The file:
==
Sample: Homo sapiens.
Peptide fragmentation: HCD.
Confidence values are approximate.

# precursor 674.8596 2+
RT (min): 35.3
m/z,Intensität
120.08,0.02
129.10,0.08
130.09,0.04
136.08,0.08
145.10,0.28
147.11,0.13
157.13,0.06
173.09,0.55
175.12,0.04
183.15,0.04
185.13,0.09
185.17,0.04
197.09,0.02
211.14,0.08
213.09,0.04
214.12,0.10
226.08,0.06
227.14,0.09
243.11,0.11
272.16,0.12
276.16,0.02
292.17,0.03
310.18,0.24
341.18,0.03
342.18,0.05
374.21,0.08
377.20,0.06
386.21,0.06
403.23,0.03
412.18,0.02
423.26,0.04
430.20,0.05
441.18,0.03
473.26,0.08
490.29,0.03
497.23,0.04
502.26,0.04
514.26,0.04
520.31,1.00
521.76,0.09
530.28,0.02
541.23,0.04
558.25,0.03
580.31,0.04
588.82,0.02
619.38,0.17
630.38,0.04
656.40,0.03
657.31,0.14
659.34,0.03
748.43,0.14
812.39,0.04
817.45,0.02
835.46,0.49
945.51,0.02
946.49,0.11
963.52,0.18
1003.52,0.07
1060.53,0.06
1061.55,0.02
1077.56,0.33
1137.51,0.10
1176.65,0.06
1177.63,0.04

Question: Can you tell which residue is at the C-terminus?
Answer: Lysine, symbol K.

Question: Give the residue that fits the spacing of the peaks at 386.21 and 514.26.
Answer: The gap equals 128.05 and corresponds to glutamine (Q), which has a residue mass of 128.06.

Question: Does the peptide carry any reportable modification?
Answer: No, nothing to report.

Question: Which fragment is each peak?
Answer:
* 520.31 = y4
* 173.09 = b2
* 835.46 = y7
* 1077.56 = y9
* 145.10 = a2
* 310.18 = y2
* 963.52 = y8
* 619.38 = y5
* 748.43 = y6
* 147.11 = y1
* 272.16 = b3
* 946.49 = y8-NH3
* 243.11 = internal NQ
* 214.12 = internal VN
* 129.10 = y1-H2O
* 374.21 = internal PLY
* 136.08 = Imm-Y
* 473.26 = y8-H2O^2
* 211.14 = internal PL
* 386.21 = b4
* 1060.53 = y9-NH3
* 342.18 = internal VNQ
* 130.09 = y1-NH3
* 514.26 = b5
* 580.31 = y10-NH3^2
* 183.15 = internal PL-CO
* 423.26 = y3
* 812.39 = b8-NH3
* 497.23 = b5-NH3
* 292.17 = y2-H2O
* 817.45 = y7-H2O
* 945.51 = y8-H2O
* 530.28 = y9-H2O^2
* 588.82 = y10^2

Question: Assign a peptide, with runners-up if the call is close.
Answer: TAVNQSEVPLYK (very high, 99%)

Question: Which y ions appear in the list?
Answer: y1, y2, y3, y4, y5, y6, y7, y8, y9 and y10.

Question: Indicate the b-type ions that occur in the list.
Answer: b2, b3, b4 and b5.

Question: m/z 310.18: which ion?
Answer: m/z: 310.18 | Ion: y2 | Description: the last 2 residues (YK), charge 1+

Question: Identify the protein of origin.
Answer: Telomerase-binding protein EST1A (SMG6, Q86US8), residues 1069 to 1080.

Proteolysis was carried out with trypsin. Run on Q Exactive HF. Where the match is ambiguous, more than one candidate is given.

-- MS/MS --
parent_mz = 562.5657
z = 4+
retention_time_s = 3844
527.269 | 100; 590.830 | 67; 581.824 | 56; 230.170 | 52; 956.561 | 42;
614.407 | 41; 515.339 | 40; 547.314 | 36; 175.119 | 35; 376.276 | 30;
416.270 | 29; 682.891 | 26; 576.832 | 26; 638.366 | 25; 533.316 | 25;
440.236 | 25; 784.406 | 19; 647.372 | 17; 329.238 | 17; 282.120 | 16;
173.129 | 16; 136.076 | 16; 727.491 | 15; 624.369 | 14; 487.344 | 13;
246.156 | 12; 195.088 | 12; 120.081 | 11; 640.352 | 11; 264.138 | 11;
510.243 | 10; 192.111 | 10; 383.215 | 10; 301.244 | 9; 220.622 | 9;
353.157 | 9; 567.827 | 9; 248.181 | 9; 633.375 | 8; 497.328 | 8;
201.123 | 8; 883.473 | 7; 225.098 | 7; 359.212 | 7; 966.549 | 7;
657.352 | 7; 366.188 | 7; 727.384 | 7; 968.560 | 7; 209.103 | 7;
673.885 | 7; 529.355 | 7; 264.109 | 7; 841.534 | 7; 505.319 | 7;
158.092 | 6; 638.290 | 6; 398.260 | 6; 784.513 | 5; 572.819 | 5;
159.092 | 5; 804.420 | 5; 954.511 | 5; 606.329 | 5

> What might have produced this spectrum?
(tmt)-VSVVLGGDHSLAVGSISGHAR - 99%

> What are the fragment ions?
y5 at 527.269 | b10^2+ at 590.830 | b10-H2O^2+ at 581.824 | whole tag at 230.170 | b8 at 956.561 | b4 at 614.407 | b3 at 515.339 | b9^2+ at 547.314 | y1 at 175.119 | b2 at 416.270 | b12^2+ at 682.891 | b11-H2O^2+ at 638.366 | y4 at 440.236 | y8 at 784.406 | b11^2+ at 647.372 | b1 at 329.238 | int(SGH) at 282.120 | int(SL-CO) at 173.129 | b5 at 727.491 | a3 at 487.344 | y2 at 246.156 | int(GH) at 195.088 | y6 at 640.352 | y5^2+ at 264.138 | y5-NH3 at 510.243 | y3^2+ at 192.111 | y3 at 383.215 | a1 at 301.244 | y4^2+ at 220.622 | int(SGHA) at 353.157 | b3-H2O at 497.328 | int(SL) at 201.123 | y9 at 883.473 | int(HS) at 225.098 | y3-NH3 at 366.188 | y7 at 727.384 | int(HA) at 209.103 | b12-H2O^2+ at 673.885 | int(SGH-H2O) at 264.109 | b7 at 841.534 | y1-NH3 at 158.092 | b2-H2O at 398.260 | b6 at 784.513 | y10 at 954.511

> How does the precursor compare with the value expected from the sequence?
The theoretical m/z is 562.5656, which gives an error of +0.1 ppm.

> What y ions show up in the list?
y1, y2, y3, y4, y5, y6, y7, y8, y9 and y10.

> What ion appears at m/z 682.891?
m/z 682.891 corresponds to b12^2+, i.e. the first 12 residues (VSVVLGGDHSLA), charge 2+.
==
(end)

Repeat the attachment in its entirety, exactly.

Sample: Homo sapiens.
Peptide fragmentation: HCD.
Confidence values are approximate.

# precursor 674.8596 2+
RT (min): 35.3
m/z,Intensität
120.08,0.02
129.10,0.08
130.09,0.04
136.08,0.08
145.10,0.28
147.11,0.13
157.13,0.06
173.09,0.55
175.12,0.04
183.15,0.04
185.13,0.09
185.17,0.04
197.09,0.02
211.14,0.08
213.09,0.04
214.12,0.10
226.08,0.06
227.14,0.09
243.11,0.11
272.16,0.12
276.16,0.02
292.17,0.03
310.18,0.24
341.18,0.03
342.18,0.05
374.21,0.08
377.20,0.06
386.21,0.06
403.23,0.03
412.18,0.02
423.26,0.04
430.20,0.05
441.18,0.03
473.26,0.08
490.29,0.03
497.23,0.04
502.26,0.04
514.26,0.04
520.31,1.00
521.76,0.09
530.28,0.02
541.23,0.04
558.25,0.03
580.31,0.04
588.82,0.02
619.38,0.17
630.38,0.04
656.40,0.03
657.31,0.14
659.34,0.03
748.43,0.14
812.39,0.04
817.45,0.02
835.46,0.49
945.51,0.02
946.49,0.11
963.52,0.18
1003.52,0.07
1060.53,0.06
1061.55,0.02
1077.56,0.33
1137.51,0.10
1176.65,0.06
1177.63,0.04

Question: Can you tell which residue is at the C-terminus?
Answer: Lysine, symbol K.

Question: Give the residue that fits the spacing of the peaks at 386.21 and 514.26.
Answer: The gap equals 128.05 and corresponds to glutamine (Q), which has a residue mass of 128.06.

Question: Does the peptide carry any reportable modification?
Answer: No, nothing to report.

Question: Which fragment is each peak?
Answer:
* 520.31 = y4
* 173.09 = b2
* 835.46 = y7
* 1077.56 = y9
* 145.10 = a2
* 310.18 = y2
* 963.52 = y8
* 619.38 = y5
* 748.43 = y6
* 147.11 = y1
* 272.16 = b3
* 946.49 = y8-NH3
* 243.11 = internal NQ
* 214.12 = internal VN
* 129.10 = y1-H2O
* 374.21 = internal PLY
* 136.08 = Imm-Y
* 473.26 = y8-H2O^2
* 211.14 = internal PL
* 386.21 = b4
* 1060.53 = y9-NH3
* 342.18 = internal VNQ
* 130.09 = y1-NH3
* 514.26 = b5
* 580.31 = y10-NH3^2
* 183.15 = internal PL-CO
* 423.26 = y3
* 812.39 = b8-NH3
* 497.23 = b5-NH3
* 292.17 = y2-H2O
* 817.45 = y7-H2O
* 945.51 = y8-H2O
* 530.28 = y9-H2O^2
* 588.82 = y10^2

Question: Assign a peptide, with runners-up if the call is close.
Answer: TAVNQSEVPLYK (very high, 99%)

Question: Which y ions appear in the list?
Answer: y1, y2, y3, y4, y5, y6, y7, y8, y9 and y10.

Question: Indicate the b-type ions that occur in the list.
Answer: b2, b3, b4 and b5.

Question: m/z 310.18: which ion?
Answer: m/z: 310.18 | Ion: y2 | Description: the last 2 residues (YK), charge 1+

Question: Identify the protein of origin.
Answer: Telomerase-binding protein EST1A (SMG6, Q86US8), residues 1069 to 1080.

Proteolysis was carried out with trypsin. Run on Q Exactive HF. Where the match is ambiguous, more than one candidate is given.

-- MS/MS --
parent_mz = 562.5657
z = 4+
retention_time_s = 3844
527.269 | 100; 590.830 | 67; 581.824 | 56; 230.170 | 52; 956.561 | 42;
614.407 | 41; 515.339 | 40; 547.314 | 36; 175.119 | 35; 376.276 | 30;
416.270 | 29; 682.891 | 26; 576.832 | 26; 638.366 | 25; 533.316 | 25;
440.236 | 25; 784.406 | 19; 647.372 | 17; 329.238 | 17; 282.120 | 16;
173.129 | 16; 136.076 | 16; 727.491 | 15; 624.369 | 14; 487.344 | 13;
246.156 | 12; 195.088 | 12; 120.081 | 11; 640.352 | 11; 264.138 | 11;
510.243 | 10; 192.111 | 10; 383.215 | 10; 301.244 | 9; 220.622 | 9;
353.157 | 9; 567.827 | 9; 248.181 | 9; 633.375 | 8; 497.328 | 8;
201.123 | 8; 883.473 | 7; 225.098 | 7; 359.212 | 7; 966.549 | 7;
657.352 | 7; 366.188 | 7; 727.384 | 7; 968.560 | 7; 209.103 | 7;
673.885 | 7; 529.355 | 7; 264.109 | 7; 841.534 | 7; 505.319 | 7;
158.092 | 6; 638.290 | 6; 398.260 | 6; 784.513 | 5; 572.819 | 5;
159.092 | 5; 804.420 | 5; 954.511 | 5; 606.329 | 5

> What might have produced this spectrum?
(tmt)-VSVVLGGDHSLAVGSISGHAR - 99%

> What are the fragment ions?
y5 at 527.269 | b10^2+ at 590.830 | b10-H2O^2+ at 581.824 | whole tag at 230.170 | b8 at 956.561 | b4 at 614.407 | b3 at 515.339 | b9^2+ at 547.314 | y1 at 175.119 | b2 at 416.270 | b12^2+ at 682.891 | b11-H2O^2+ at 638.366 | y4 at 440.236 | y8 at 784.406 | b11^2+ at 647.372 | b1 at 329.238 | int(SGH) at 282.120 | int(SL-CO) at 173.129 | b5 at 727.491 | a3 at 487.344 | y2 at 246.156 | int(GH) at 195.088 | y6 at 640.352 | y5^2+ at 264.138 | y5-NH3 at 510.243 | y3^2+ at 192.111 | y3 at 383.215 | a1 at 301.244 | y4^2+ at 220.622 | int(SGHA) at 353.157 | b3-H2O at 497.328 | int(SL) at 201.123 | y9 at 883.473 | int(HS) at 225.098 | y3-NH3 at 366.188 | y7 at 727.384 | int(HA) at 209.103 | b12-H2O^2+ at 673.885 | int(SGH-H2O) at 264.109 | b7 at 841.534 | y1-NH3 at 158.092 | b2-H2O at 398.260 | b6 at 784.513 | y10 at 954.511

> How does the precursor compare with the value expected from the sequence?
The theoretical m/z is 562.5656, which gives an error of +0.1 ppm.

> What y ions show up in the list?
y1, y2, y3, y4, y5, y6, y7, y8, y9 and y10.

> What ion appears at m/z 682.891?
m/z 682.891 corresponds to b12^2+, i.e. the first 12 residues (VSVVLGGDHSLA), charge 2+.